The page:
MK: Yeah, you mentioned nostalgia as being one of the things you’re going for.
EC: Yeah, nostalgia is just a really big thing in my life. I don’t see any point in painting something that doesn’t mean something to me, and I think as I get older and things change, and they’re never going to be the same again, and you realize that at different moments in your life. It’s really important to capture memories permanently. And I think of where I’ve been, and where I am now, and I feel emotional even just talking about it, and that’s how I feel about my art. Sometimes it’ll just be a moment at home, in my own personal work, and I’ll think “I need to take a photo of that really quickly.” And that will become the basis for a favourite painting. Now, for this series, I want to be more accessible to people. But I think about when I walked there, my husband was working in a lab at UNB, and I went to visit that exact building; it’s so beautiful now. It does get translated onto the paper when you’re painting.
MK: One of the interesting things about Fredericton that I’ve seen is how you start to refer to finding something, as in “It’s the old (this building)” or “It’s right beside where (that building) used to be.” Which is a terrible direction, but a very nostalgic sort of direction.
EC: I’m so impressed by the pride that Frederictonians have in Fredericton, and that they remember those details. For example, i know that there are some plans underway for revitalization of the Garrison. I hope I’m getting that right, it’s kind of like the outsider trying desperately to be an insider here. Just the passion that people feel about that and being around the table with my in-laws and family here and hearing that discussed with so much passion. But that is how people reference directions here, and things here, and I feel there’s a real move to keep the things in the community that you love. And I think that’s why Fredericton is so beautiful. I would rather be in this city, really, rather than anywhere else. Sometimes I think too, as someone who’s come here, because I really want to be here with my husband and to be closer to his family here, every day when I’m walking on campus here at UNB and I look down over the city, I still think that it’s just awesome that I get to be here now.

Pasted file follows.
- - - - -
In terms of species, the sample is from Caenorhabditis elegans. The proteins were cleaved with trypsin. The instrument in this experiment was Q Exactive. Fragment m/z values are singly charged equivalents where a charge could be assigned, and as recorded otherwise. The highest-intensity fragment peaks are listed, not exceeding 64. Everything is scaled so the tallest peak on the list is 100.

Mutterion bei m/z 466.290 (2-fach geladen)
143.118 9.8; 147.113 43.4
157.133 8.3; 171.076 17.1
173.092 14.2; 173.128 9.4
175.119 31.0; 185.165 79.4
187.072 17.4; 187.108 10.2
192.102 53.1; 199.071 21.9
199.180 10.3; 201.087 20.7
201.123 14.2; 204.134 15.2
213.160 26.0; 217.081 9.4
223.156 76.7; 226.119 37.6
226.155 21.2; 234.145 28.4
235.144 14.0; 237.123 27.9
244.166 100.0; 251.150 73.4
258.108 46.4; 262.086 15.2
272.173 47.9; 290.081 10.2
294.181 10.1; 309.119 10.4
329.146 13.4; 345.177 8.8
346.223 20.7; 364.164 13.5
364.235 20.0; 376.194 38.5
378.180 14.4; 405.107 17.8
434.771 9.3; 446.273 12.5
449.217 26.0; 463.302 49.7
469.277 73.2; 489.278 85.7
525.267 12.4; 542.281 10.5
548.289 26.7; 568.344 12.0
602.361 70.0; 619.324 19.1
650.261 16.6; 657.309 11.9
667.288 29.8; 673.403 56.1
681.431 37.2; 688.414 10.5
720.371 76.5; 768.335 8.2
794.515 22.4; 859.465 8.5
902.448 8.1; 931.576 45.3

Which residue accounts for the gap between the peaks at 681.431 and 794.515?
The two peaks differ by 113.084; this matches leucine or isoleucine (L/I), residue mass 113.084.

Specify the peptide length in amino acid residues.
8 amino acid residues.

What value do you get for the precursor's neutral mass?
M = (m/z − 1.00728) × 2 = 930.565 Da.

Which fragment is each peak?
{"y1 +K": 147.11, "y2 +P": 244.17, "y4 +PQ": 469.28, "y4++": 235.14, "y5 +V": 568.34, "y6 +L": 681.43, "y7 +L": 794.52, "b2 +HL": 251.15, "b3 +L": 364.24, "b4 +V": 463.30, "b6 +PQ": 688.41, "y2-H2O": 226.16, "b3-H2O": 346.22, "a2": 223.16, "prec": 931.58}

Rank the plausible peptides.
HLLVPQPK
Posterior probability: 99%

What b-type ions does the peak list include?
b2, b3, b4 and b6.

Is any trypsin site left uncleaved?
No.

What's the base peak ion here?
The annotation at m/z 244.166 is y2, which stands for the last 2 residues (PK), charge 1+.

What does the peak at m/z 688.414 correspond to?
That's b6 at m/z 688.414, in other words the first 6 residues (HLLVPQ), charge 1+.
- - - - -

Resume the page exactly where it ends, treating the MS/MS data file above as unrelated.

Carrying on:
MK: I love paintings that illustrate these moments in time and places, because like I said, things will change in this city, and suddenly seeing old photographs of the city, how it used to be, is amazing. And now I’m getting to that age where I’ve been here long enough that the old photographs are ones that I took.
EC: Absolutely, and some people will even caution me and they’ll say “you’re not getting that old, what do you know?” But I think, no, I have photographs, and things are different. And time goes so quickly. I’m a really emotional person, but it makes me feel so sentimental, and that actually is the essence of what I want to capture in my artwork.
MK: Well, it’s been a delight talking to you. I’ve been talking to Eva Christensen who is one of the artists in residence who will be starting…
EC: It will be the 24th of June, 24th to the 30th in the Barracks at the Artists in Residence casemate down there.
MK: So look for her doing her watercolours and go ahead and ask her questions, she’s ready for it.
EC: Yes please, I’m ready for you.
MK: Thanks so much for joining me.
EC: Thank you.
Listen to the full interview here.
Charlotte Simmons, FAA Summer Events Coordinator 2019